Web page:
Deferred Compensation News and Updates

Deferred Compensation News brings you the latest information and insights on 409A nonqualified deferred compensation; institutional COLI, BOLI, and ICOLI; tax-and cost-efficient non-COLI funding strategies; low-cost tax managed non-COLI asset/liability designs; executive benefits benchmarking; succession planning and timely issues of executive pay and benefits. 
Featured image for “The New Tax Law: Why it might make deferred comp programs even more attractive”
June 05, 2018

The New Tax Law: Why it might make deferred comp programs even more attractive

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The following article, written by Jeff Roberts, Manager, ADP Executive Deferred Compensation, was published by PlanAdviser and reprinted here with permission from the author. FOR A WHILE LAST YEAR, the tax bill moving through Congress included changes that would have made it hard to continue offering nonqualified deferred compensation (NQDC) plans to highly paid executives. By the time the Tax Cuts and Jobs Act was signed by President Trump, though, it included changes that may actually make deferred compensation programs more attractive for certain plan participants and their employers. To find out why, PLANADVISER spoke with Jeff Roberts, national new business manager for ADP Executive Deferred Compensation, which administers over 140 nonqualified plans with $8.5 billion in plan liabilities across 21,000 executive accounts. PLANADVISER: What are the tax law’s most significant changes around executive pay and nonqualified deferred compensation programs? Jeff Roberts: The most substantive change concerns Section 162(m) of the federal tax code, which has long precluded companies from taking a tax deduction for compensation above $1 million to a ‘covered employee’ in any one year, albeit with a few significant loopholes. In the past, covered employees were defined as the CEO plus the company’s next three highest-paid workers, excluding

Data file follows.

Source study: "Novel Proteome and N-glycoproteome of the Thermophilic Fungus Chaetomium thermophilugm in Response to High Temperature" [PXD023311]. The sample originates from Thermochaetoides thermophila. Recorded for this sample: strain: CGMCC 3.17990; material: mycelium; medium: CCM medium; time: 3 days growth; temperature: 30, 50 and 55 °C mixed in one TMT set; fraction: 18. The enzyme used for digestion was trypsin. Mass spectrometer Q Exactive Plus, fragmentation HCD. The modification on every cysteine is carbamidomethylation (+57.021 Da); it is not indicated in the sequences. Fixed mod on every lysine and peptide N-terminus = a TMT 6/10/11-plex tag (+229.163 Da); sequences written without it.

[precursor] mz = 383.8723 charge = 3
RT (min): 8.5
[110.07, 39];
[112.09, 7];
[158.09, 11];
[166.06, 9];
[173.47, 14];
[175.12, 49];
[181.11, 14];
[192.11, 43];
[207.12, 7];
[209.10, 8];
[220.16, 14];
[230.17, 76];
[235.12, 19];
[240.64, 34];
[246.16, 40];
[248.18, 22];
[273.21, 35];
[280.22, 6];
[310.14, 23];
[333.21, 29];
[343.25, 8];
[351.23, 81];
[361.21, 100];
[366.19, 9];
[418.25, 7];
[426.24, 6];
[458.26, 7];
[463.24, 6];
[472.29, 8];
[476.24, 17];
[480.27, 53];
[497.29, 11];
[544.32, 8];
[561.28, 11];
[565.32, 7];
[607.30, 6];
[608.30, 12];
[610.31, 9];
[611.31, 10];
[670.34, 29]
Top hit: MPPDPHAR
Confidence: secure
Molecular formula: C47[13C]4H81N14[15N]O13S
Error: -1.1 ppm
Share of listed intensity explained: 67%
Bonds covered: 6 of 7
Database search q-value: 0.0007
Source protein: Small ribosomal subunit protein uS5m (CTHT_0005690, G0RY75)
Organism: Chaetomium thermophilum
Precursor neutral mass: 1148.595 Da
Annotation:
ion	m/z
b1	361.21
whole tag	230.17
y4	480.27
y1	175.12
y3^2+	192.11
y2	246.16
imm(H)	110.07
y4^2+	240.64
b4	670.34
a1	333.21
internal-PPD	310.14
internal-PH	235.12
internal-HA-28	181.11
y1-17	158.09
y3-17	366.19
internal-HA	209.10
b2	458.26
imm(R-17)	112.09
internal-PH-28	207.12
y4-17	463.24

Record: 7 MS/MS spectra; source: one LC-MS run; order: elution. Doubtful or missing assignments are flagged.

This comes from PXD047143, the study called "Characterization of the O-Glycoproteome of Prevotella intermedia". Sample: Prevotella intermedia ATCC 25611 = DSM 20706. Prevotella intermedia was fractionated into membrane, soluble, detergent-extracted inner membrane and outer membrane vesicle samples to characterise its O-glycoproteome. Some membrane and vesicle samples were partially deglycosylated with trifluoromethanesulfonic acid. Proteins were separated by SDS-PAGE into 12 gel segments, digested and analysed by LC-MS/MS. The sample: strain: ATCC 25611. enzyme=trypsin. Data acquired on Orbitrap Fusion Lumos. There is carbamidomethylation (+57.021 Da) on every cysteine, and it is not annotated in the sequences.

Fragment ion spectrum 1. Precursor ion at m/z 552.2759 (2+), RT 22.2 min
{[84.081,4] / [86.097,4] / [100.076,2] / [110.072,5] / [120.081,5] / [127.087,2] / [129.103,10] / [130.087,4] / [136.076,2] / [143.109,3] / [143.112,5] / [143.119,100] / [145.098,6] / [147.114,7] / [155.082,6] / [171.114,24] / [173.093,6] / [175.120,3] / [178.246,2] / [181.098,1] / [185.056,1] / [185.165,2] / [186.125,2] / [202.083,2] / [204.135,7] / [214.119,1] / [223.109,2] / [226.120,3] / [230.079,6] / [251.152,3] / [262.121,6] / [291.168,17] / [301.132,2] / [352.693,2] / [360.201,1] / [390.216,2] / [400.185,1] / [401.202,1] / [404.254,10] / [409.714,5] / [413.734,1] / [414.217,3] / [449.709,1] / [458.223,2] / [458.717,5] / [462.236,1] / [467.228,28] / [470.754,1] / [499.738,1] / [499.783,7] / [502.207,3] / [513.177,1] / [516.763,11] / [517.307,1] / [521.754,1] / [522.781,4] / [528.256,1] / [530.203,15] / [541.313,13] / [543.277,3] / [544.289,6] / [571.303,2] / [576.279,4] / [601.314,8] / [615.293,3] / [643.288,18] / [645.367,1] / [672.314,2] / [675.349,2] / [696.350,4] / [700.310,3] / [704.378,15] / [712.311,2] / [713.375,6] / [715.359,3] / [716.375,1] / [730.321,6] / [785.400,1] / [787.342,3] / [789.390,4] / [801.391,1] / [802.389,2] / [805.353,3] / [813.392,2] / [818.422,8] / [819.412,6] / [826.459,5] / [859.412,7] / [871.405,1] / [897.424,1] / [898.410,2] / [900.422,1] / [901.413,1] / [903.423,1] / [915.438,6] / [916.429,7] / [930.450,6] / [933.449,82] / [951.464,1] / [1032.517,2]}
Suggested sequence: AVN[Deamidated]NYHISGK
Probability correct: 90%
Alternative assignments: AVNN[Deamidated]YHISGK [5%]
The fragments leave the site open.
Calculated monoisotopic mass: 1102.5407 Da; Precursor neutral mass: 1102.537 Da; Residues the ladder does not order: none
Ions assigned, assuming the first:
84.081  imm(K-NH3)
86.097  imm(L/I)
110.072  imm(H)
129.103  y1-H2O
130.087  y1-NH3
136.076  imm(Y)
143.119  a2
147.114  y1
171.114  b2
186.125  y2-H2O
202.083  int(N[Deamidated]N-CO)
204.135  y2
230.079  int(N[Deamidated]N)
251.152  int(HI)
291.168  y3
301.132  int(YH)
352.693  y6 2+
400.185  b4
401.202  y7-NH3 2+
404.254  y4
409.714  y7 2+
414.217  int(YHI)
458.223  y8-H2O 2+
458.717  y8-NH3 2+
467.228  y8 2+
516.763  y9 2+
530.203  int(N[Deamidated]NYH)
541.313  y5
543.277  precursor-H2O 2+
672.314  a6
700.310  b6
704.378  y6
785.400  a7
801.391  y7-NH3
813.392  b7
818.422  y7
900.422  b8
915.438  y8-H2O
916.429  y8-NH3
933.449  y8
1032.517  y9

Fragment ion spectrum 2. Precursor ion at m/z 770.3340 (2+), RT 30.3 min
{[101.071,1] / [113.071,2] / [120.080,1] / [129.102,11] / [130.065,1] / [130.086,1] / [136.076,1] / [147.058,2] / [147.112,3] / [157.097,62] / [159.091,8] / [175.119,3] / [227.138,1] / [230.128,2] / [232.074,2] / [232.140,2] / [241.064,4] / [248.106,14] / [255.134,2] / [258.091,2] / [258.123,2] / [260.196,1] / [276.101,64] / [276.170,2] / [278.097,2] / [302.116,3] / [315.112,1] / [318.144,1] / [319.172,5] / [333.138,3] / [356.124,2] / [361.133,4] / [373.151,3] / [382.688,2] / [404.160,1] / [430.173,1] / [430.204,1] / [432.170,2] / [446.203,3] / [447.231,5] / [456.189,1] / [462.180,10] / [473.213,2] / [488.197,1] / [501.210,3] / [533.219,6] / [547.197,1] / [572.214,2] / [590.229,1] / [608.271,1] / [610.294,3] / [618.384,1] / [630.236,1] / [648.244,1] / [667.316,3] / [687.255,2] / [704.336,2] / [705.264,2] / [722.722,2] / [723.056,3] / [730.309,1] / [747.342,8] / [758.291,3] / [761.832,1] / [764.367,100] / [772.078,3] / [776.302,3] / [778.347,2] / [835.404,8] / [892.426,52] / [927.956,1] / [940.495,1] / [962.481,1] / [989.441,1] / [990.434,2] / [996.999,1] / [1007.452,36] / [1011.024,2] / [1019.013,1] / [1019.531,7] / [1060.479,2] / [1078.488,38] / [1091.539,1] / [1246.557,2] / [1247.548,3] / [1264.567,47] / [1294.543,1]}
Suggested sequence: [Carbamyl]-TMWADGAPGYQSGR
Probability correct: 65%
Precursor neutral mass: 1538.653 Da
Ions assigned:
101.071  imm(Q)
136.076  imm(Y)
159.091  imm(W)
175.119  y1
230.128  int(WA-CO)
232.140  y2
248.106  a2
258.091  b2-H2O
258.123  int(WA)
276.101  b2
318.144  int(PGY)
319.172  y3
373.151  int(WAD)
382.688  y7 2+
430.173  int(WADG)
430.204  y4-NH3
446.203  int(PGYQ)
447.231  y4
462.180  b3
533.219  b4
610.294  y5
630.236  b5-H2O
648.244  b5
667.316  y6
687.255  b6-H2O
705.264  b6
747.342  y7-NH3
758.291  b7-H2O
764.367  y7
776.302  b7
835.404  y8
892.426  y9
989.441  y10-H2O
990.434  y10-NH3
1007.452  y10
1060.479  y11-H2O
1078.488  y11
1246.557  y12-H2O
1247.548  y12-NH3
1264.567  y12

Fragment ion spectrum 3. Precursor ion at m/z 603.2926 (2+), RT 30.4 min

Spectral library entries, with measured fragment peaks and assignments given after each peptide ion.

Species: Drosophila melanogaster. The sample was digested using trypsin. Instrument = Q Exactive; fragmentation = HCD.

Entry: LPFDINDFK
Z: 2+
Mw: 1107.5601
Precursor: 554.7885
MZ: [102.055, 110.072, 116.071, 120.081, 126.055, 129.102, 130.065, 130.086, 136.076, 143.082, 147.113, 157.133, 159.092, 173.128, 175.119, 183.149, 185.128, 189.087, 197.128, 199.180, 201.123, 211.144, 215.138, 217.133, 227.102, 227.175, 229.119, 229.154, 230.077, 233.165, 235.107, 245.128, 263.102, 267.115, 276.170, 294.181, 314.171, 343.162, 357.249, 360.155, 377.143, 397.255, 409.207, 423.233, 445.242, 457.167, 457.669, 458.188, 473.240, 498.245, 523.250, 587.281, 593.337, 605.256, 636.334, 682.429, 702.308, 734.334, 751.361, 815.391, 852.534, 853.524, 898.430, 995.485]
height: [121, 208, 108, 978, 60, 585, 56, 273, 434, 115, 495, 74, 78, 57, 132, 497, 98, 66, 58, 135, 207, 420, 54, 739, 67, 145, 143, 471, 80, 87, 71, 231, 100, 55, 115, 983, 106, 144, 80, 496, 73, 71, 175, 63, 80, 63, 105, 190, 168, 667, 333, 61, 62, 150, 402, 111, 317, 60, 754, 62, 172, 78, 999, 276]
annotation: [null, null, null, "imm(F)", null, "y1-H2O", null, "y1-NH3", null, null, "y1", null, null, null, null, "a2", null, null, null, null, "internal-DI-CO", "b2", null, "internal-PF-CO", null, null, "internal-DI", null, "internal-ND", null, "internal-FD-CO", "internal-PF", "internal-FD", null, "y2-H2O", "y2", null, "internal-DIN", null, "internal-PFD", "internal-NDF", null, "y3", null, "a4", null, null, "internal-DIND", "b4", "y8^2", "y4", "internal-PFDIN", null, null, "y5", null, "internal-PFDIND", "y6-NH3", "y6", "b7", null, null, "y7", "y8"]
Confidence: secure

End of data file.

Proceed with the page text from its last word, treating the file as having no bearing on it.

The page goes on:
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April 19, 2018

Fulcrum Partners Releases White Paper on Pre-Tax Income Deferral